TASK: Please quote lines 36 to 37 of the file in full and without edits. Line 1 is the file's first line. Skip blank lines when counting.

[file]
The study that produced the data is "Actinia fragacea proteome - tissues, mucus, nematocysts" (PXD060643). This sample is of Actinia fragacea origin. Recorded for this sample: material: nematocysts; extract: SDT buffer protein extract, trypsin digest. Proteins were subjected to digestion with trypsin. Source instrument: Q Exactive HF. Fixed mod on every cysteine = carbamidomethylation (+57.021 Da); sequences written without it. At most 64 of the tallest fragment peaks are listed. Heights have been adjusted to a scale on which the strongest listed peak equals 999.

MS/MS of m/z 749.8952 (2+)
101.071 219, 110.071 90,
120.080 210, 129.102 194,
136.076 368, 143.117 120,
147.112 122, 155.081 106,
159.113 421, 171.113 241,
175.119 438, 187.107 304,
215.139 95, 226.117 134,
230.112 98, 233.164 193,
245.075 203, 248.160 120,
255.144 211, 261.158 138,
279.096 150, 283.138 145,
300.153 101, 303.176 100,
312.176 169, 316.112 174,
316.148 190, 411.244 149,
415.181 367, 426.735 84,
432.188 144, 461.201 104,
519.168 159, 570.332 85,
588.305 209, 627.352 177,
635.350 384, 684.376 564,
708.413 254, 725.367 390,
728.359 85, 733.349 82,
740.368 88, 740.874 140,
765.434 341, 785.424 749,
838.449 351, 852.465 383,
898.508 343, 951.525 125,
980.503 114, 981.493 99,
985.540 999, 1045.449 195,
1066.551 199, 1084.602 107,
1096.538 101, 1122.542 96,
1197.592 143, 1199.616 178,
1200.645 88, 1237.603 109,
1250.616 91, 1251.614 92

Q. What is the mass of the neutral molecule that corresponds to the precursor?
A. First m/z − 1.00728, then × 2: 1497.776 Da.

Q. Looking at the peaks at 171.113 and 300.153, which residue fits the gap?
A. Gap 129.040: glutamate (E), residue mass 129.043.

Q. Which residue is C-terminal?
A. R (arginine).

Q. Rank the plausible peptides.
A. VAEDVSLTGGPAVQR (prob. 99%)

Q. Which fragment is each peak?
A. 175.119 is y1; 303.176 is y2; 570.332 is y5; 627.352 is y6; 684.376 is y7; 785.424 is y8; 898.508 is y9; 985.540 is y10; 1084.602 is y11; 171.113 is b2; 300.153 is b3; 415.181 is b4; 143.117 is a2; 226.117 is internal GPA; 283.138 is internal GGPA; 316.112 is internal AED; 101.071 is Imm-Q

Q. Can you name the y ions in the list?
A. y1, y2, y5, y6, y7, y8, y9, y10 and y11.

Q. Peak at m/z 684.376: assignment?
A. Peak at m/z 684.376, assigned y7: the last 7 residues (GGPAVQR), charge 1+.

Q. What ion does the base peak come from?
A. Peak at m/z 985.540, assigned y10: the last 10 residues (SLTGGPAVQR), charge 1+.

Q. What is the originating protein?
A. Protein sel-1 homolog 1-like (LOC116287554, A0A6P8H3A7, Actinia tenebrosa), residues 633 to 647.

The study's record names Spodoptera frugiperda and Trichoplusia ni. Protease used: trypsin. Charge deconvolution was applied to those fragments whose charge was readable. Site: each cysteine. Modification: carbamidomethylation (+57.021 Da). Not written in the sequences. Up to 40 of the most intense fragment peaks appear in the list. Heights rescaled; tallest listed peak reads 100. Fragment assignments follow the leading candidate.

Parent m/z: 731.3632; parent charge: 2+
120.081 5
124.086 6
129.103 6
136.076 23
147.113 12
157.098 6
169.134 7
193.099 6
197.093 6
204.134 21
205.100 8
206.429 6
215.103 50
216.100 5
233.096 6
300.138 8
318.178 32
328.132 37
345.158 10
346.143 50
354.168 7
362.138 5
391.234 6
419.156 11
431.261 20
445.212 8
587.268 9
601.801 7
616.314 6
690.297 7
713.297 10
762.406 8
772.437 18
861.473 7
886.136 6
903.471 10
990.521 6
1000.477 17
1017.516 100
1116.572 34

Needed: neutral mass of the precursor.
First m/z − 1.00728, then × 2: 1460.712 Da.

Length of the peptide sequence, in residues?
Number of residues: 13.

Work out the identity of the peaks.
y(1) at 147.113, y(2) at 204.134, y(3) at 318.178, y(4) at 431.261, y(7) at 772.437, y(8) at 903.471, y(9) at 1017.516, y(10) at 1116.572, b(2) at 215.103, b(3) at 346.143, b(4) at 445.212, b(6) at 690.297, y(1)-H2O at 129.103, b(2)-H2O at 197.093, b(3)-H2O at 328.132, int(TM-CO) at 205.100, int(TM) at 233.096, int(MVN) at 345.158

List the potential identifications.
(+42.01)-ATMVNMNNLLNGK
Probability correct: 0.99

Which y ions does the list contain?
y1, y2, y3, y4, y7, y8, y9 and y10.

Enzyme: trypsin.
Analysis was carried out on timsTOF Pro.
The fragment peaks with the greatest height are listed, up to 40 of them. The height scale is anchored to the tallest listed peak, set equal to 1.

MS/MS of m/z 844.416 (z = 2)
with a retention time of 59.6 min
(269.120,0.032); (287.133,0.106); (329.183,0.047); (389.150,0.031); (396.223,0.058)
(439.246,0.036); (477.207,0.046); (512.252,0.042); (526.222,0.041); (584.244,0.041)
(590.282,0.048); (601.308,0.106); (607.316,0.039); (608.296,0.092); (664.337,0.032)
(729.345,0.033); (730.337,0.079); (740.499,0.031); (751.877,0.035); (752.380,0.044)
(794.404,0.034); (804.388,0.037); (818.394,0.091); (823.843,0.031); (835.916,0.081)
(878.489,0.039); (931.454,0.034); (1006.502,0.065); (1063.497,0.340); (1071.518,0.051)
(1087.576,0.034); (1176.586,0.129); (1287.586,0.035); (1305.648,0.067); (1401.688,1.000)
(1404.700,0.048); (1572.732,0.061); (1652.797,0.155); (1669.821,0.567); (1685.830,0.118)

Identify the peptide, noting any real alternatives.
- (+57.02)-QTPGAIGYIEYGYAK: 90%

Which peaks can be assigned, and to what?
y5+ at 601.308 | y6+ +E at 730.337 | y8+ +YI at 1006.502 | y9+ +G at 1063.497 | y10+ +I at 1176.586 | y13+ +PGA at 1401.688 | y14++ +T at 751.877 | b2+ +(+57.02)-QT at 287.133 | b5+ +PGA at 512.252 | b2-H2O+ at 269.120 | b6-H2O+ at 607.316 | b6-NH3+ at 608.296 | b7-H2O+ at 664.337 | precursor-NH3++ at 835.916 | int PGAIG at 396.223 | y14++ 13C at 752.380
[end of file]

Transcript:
A. First m/z − 1.00728, then × 2: 1497.776 Da.

Q. Looking at the peaks at 171.113 and 300.153, which residue fits the gap?